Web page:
In the Amazon hit Long Strange Trip, Amir Bar-Lev presents an in-depth view of the 30-year career of The Grateful Dead. We see the band grappling with the same issue of how to accomplish day-to-day goals without closing the door to creativity. Their identity and success as a singular touring band relied on their ability to inspire the crowd to dance, but as a values-driven squad, they feared getting trapped into using stale ploys to move an audience. “Once it’s a device,” they said, “it’s frozen.” They took their commitment to creative reinvention seriously. We’re inspired by the Dead’s example even as we occasionally question their fashion choices.

Our task as a professional team of creatives is to walk the line between reliable deliverables and envelope-pushing innovation. We strive to build an engine that delivers results, works quickly, and navigates the realities of clients’ marketing needs, while nurturing a culture that invites new ways of telling stories. We believe we can actively cultivate creativity. We reinforce the practice of celebrating failure. We challenge ourselves with exercises that shake up how we think. We study and discuss work that doesn’t necessarily relate to ours. We learn from others and know that our individual paths are unique. We take the challenge seriously.

As you can see, we’re into taking things seriously—our work for sure, and also our clients, our family, our friends, you. So we decided to throw a seriously fun party that celebrates the long, strange trip ahead. We’d be thrilled for you to join us. But please wear shoes and park the microbus out back.


A front-row peek into corporate Pride

By: Julie Lowy and 2A Storytellers

Pride buttons by Microsoft

For 20 plus years I lived in the South End of Boston. Every June, when the city’s Pride parade came past my front door, I found myself at the epicenter of a rainbow party without leaving my stoop. Since I moved to Seattle to join Microsoft as a contractor, I haven’t had the same instant access to Pride. And I realized that on some level, I took the Pride community for granted.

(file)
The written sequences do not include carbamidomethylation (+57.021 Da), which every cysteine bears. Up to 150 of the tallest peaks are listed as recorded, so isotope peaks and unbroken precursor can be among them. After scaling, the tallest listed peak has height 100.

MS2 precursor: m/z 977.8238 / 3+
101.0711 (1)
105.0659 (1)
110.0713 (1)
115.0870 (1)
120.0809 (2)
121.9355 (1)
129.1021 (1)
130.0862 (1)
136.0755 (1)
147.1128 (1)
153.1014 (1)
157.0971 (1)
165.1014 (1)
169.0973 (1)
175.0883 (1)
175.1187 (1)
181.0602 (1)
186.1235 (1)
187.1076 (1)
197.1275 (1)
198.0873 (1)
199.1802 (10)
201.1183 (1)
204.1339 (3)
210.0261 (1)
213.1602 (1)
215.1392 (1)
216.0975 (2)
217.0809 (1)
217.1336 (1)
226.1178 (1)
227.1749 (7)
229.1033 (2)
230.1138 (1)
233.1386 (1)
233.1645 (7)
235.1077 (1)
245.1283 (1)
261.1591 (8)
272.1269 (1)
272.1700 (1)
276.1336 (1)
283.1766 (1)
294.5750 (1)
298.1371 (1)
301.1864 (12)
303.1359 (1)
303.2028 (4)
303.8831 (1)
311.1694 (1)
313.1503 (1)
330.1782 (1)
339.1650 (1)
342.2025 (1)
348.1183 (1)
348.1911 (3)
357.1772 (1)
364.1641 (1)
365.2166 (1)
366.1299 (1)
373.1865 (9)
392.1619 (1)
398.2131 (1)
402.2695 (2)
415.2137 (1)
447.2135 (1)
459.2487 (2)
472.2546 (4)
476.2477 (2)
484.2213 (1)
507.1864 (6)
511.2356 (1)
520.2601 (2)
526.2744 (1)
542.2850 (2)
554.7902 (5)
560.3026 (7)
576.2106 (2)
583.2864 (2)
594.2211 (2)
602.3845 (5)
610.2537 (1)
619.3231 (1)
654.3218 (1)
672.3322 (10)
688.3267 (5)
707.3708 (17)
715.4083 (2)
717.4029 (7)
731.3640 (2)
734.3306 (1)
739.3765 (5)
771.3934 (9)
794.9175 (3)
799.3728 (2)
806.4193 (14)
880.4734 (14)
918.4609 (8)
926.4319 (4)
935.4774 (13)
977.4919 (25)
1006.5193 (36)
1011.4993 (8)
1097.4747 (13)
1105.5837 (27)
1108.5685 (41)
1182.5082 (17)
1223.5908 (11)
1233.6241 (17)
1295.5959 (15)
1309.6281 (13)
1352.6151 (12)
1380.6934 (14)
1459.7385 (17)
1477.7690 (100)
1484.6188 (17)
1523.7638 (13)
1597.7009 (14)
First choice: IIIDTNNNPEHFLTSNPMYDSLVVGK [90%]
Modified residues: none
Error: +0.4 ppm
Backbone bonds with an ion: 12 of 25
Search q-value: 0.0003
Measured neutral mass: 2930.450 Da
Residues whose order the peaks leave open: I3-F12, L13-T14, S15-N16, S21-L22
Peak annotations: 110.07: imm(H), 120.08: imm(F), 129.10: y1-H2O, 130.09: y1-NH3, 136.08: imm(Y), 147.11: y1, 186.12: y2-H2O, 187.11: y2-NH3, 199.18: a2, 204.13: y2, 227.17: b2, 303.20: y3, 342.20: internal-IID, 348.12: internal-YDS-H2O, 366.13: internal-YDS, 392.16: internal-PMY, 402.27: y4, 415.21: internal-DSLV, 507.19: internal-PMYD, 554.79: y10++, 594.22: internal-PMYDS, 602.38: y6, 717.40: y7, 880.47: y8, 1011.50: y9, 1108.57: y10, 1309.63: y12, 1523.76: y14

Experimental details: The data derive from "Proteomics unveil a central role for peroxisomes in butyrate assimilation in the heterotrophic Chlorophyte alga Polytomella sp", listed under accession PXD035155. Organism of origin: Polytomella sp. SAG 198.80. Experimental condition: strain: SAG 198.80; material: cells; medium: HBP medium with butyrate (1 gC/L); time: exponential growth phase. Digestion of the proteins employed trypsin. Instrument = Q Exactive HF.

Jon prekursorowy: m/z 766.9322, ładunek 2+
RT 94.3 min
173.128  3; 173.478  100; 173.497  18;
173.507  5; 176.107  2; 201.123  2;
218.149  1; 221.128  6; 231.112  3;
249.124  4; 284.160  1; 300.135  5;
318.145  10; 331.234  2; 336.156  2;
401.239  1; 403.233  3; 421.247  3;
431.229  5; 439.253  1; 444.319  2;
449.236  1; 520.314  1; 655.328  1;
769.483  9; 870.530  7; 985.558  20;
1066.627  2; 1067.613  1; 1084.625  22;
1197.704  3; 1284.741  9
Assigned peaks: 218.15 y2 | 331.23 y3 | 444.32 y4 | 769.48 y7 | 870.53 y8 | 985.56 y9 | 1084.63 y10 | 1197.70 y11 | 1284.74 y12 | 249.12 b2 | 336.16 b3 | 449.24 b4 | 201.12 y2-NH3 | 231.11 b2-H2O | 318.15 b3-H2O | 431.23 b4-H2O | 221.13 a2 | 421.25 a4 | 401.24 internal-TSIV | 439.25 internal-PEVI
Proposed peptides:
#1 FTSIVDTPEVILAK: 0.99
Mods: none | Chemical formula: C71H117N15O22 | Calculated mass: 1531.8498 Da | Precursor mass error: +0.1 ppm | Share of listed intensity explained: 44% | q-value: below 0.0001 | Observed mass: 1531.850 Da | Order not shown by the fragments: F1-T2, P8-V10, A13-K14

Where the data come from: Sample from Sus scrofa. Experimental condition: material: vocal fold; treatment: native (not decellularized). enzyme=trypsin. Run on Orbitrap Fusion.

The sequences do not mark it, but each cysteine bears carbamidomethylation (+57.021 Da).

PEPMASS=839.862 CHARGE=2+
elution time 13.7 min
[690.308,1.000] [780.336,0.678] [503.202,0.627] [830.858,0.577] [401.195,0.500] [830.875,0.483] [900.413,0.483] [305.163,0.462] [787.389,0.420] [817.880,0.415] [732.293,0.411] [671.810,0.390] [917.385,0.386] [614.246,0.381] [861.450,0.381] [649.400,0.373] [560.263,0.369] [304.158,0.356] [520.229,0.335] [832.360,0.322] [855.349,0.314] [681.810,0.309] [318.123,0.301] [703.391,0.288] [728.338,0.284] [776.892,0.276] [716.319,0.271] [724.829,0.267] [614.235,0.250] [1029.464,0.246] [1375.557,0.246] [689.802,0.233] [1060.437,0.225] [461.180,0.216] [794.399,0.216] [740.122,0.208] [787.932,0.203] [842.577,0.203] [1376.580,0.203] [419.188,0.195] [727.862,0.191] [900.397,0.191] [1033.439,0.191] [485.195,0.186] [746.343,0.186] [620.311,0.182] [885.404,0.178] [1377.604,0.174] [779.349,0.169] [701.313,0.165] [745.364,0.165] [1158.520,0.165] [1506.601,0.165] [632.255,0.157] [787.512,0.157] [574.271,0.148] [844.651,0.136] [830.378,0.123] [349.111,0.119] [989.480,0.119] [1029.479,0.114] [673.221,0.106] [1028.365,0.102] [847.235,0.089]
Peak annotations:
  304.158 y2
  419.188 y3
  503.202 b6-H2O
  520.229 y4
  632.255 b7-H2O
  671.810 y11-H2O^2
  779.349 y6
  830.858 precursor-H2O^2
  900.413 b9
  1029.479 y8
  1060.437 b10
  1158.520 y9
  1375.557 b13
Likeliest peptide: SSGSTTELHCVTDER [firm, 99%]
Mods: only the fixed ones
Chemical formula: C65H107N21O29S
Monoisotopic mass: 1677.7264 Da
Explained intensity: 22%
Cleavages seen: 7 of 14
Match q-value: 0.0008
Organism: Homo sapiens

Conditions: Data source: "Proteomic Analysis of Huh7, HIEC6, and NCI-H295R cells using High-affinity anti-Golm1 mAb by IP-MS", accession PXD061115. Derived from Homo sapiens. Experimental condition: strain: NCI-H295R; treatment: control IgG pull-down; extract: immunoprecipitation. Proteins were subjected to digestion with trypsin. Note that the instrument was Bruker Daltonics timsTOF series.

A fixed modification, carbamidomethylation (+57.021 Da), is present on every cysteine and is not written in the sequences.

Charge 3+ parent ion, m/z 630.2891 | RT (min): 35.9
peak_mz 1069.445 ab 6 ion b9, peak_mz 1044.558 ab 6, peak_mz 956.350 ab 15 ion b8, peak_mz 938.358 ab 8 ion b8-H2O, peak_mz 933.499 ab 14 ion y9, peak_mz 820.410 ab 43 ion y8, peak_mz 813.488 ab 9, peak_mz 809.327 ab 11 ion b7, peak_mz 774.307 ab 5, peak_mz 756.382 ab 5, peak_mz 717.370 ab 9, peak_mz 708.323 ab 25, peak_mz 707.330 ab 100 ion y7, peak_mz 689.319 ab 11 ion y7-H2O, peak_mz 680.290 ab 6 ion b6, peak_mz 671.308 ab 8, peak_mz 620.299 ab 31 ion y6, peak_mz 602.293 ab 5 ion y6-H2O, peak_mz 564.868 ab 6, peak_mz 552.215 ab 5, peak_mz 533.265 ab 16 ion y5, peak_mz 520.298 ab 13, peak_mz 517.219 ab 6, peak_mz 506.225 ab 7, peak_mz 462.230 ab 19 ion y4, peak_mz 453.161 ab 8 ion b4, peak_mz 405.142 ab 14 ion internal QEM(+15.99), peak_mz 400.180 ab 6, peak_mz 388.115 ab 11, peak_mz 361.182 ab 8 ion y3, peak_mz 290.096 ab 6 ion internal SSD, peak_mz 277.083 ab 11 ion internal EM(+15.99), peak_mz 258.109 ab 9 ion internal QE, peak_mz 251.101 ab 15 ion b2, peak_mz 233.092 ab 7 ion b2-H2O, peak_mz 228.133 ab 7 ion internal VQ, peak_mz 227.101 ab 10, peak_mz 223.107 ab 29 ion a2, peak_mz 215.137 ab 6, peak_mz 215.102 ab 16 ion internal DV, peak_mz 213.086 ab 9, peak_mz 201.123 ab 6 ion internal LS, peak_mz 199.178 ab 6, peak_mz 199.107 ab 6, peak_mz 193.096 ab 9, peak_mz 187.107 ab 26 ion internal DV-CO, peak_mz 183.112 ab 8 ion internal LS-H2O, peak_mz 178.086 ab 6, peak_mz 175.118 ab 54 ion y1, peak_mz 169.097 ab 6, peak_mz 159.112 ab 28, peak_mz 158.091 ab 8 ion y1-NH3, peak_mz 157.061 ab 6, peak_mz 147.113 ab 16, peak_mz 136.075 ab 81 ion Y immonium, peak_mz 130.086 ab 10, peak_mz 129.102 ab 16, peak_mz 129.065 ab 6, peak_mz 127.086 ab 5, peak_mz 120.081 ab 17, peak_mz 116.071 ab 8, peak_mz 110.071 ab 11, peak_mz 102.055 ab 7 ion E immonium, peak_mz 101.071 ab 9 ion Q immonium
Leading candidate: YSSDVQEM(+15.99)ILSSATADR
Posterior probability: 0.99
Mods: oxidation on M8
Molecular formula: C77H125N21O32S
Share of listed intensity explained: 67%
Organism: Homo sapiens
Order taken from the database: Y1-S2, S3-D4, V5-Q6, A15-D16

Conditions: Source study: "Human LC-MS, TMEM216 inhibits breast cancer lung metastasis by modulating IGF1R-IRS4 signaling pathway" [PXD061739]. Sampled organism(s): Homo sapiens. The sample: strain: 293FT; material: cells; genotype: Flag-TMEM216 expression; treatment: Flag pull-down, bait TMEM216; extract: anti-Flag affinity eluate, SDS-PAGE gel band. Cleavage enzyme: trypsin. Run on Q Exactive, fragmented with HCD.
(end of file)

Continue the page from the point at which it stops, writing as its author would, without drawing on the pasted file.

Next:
This year, I decided to demonstrate my support for the LGBTQ+ community by embracing a more active role in the march. Being relatively new to the Seattle Pride community, though, I wasn’t sure how best to participate or what to expect from the experience until Microsoft gave me a front-row opportunity.

I’m here to report that standing for five hours under the blazing hot sun, pressed in a mass of sweaty people was everything I dreamed it would be—and more. And I owe it to the warm welcome of the Microsoft Pride team!

Microsoft Pride made it easy to participate. Over the course of 30 years, Microsoft has demonstrated its support for the LGBTQ+ community by implementing non-discrimination policies and acting as one of the first companies in the world to offer benefits to same-sex domestic partners. The Microsoft Pride program offers broad corporate-backed support for its LGBTQ+ community, yet it still retains a personal touch with a grass-roots feel. Case in point, I learned about the march when my client forwarded me the company Pride email and extended a personal invitation to join.